Ukraine crisis and its economic implications

What can the United States and its allies do about the Ukraine crisis? Sending in troops into Russia’s backyard is out of the question.

Placing economic pressure on Russia may work to a certain extent, but the European Union depends on the Russian Federation for much of its natural gas, i.e. Russia can throw considerable economic damage back.

One third of Russia’s gas supplies to the EU goes through Ukraine. In 2009, a pipeline closure in Ukraine caused serious shortages across Eastern Europe for several months during a particularly cold winter.

While the West may believe that post-Soviet Russia has joined the world economy and is vulnerable to international market behavior, a large slice of western nations are dependent on Russia for their energy supplies.

A strong response from Europe risks triggering a Russian reprisal that may jeopardize its ability to meet its energy requirements.

Since 2009, measures have been taken to reduce Europe’s over-reliance on the Ukraine pipeline route with new production agreements and infrastructure investment. But Europe still depends on Russia for energy.


Crimea is of vital strategic importance to Russia.

What can Europe do if Russia halts gas supplies?

Europe is coming to the end of a relatively mild winter, allowing it to accumulate energy reserves that if needed would last for several months.

The EU can today more easily switch to supplies from Norway and Algeria. There are also other pipeline routes today from Russia that bypass Ukraine.

Russia needs Europe’s energy revenues

Russia receives over $100 million per day from Europe from its energy sales. Three percent of Russia’s economic output comes from this income.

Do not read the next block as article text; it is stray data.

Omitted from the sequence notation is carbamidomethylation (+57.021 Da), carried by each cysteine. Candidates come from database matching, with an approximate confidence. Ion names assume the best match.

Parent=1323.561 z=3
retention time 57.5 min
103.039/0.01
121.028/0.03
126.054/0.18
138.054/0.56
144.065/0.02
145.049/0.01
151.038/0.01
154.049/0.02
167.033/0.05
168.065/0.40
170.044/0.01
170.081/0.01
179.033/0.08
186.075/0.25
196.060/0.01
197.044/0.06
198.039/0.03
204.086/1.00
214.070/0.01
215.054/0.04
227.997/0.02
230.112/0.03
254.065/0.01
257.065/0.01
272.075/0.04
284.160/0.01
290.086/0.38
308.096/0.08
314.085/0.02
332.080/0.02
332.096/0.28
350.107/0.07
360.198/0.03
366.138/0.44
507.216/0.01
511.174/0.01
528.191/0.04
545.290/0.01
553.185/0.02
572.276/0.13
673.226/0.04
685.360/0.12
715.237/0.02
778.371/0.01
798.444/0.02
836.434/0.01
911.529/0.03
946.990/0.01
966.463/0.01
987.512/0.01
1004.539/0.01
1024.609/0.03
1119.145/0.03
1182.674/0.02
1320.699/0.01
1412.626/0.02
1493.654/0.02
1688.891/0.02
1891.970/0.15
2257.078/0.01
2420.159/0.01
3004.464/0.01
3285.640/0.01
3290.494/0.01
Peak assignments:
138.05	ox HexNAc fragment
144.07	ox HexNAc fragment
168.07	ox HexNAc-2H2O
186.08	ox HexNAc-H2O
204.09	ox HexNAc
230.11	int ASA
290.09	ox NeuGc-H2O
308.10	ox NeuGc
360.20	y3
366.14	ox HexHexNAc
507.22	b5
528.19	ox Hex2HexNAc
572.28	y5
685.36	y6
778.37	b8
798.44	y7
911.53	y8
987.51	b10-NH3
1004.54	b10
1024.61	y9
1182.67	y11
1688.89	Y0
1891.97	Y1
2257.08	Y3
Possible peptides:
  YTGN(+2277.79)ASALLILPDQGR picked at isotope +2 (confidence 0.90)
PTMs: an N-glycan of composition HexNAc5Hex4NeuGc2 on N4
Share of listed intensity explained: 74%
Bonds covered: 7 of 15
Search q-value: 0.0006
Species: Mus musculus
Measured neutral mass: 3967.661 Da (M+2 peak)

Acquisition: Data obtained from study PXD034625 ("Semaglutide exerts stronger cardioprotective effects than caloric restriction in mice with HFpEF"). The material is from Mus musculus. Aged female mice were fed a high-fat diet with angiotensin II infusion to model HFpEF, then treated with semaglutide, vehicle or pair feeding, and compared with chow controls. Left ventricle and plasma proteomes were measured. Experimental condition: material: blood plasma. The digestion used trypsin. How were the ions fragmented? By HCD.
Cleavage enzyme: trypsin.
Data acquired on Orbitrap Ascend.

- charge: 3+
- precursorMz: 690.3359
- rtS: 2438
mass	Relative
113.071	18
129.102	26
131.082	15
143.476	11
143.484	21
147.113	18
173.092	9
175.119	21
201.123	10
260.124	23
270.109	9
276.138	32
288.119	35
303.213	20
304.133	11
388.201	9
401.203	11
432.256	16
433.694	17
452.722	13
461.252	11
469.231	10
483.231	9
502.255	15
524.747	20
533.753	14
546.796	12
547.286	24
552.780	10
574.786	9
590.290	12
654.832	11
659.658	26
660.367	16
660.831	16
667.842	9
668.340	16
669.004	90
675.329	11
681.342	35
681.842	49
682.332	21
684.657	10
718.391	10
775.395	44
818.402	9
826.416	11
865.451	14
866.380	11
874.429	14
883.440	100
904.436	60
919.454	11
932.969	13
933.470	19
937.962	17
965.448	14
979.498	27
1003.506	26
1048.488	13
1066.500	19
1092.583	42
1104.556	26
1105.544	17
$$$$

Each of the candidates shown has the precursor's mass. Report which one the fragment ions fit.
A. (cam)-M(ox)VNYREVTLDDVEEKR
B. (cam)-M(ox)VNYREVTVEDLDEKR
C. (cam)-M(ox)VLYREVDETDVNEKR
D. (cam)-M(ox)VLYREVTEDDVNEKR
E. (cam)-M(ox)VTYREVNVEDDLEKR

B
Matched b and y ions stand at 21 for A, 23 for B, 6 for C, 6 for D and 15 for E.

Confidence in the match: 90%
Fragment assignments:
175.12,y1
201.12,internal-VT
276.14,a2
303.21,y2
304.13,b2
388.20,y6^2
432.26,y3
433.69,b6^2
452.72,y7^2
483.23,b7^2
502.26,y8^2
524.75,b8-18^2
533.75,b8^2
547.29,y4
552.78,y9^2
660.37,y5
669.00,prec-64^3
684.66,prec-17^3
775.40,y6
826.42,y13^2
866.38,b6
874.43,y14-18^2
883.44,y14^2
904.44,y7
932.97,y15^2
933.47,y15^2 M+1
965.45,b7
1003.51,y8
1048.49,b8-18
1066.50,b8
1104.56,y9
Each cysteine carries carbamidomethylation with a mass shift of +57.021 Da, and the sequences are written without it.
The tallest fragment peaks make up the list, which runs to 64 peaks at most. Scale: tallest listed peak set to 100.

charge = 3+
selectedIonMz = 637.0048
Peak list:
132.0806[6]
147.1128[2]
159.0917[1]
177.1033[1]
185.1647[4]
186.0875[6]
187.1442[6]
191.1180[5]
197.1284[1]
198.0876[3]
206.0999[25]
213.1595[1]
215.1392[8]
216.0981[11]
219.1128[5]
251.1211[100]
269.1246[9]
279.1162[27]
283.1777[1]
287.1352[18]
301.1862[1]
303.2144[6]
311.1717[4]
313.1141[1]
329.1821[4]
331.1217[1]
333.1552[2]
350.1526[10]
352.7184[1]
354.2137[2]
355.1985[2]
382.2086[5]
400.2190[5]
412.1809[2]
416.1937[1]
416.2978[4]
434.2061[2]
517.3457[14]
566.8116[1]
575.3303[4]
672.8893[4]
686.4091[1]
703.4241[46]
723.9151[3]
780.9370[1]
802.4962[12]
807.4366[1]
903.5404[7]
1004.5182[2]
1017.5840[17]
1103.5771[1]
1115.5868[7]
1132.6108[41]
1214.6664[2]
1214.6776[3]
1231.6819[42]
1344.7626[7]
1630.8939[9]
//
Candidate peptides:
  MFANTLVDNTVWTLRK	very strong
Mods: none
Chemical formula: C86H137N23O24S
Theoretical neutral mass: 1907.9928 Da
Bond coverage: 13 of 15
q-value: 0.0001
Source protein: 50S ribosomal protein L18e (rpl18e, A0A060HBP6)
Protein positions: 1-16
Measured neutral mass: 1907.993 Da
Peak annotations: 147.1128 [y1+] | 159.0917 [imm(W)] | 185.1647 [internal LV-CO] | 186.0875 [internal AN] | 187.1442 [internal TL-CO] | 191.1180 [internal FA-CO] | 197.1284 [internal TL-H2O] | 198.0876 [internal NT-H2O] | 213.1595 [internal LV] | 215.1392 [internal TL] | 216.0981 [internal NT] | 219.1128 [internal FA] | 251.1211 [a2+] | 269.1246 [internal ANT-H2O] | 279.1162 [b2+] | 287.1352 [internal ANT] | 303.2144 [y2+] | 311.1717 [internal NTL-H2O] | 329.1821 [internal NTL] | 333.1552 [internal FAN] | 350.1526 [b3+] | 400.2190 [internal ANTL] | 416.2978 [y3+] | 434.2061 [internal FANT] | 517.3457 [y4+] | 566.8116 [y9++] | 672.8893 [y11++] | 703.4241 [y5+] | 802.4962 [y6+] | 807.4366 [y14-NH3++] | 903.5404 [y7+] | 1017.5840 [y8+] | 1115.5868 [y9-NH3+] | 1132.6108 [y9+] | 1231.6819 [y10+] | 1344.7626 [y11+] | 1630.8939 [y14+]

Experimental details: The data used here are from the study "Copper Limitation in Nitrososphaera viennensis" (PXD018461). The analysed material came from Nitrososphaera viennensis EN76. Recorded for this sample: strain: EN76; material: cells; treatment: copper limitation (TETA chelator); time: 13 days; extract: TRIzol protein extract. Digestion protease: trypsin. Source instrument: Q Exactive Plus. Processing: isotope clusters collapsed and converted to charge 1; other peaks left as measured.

Russia also knows that by becoming an even more unreliable supplier of energy to the European Union could be self defeating. The 2009 energy shock for eastern Europe triggered a search for a wider selection of energy suppliers. In 2009, forty-five percent of Europe’s gas came from Russia, compared to 30% today.

Blocking supplies again would encourage Europe to taper down its dependence completely, which could eventually mean no income of much-needed hard currency income.

Economic pressure would hurt both Europe and Russia

If Europe places economic pressure on Russia and it triggers reprisals, both blocs could suffer.

In fact, any kind of economic pressure could affect countries beyond Europe. A blocking of energy supplies through the Ukraine or from Russia would cause prices to increase.

The current global economic recovery is fragile and vulnerable to several factors, including oil and gas prices. Many susceptible emerging economies would suffer even more volatility than they do today.

Would fracking help Europe become more energy independent?

The United States is well on the path to complete energy independence thanks to fracking (shale gas). By the end of 2014 the US is expected to overtake Saudi Arabia in oil and gas production.

With the exception of the UK and a couple of other countries, many EU Member States have strong laws that either ban or severely restrict fracking. If they loosened those laws they would eventually become much less dependent not only on Russia for oil and gas, but all other countries. A major percentage of energy suppliers are politically and economically unstable.

Ken Silverstein wrote in Forbes “It’s accurate to say that the distrust that permeated during Cold War era still exists. But Russia can still be counted on — to act in its self interest. And in this case, the need to grow its own economy and to continue to market its natural gas to both Eastern and Western Europe could help soothe things.”

Russia needs foreign knowhow to exploit its energy reserves

Russia holds 27.5% of the planet’s gas supply, according the US Energy Information Administration (EIA). The country has been investing in its natural gas, however, it does not have the necessary know-how or capital to significantly raise production.

Russia has been talking to several western companies about developing rich fields in several parts of the country. According to the EIA, Russia needs an investment of at least $175 billion in its gas sector by 2020 if it is serious about becoming an energy leader.

Ukraine, specifically Crimea is of vital strategic importance to Russia. However, the country needs capital and technology from outside. The United States, its allies and Russia need to tread carefully when considering economic pressures and reprisals.

Video – Ukraine crisis pushes up commodity prices